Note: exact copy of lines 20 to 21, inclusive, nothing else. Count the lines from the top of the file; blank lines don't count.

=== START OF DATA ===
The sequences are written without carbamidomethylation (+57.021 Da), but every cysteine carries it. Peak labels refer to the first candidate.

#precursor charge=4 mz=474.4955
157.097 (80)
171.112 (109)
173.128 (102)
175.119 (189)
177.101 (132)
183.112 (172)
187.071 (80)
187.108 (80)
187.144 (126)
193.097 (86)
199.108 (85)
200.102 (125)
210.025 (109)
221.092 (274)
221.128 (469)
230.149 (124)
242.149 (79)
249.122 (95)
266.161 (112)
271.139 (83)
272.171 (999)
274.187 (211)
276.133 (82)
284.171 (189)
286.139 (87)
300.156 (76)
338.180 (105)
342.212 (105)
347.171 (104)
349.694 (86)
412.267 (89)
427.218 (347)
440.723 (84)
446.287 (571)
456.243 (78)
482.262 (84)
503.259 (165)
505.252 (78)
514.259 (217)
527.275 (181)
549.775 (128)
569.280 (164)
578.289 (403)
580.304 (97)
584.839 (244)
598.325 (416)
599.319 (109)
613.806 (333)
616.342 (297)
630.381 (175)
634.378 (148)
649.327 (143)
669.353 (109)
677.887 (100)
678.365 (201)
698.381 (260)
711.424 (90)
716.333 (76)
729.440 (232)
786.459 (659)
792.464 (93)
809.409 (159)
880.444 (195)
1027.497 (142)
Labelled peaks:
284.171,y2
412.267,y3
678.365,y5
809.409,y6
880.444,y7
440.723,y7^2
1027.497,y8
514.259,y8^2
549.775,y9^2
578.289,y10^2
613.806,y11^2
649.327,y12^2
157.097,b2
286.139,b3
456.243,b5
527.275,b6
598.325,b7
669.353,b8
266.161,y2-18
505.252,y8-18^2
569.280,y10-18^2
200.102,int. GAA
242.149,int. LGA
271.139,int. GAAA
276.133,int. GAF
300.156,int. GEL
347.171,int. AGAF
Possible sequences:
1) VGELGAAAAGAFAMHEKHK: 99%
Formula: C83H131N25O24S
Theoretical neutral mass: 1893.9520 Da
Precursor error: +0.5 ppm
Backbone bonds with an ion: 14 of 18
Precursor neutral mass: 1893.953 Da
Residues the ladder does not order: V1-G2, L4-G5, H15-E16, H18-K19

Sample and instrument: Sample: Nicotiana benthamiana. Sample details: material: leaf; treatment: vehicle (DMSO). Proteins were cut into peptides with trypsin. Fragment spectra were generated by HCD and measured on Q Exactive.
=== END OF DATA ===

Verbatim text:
249.122 (95)
266.161 (112)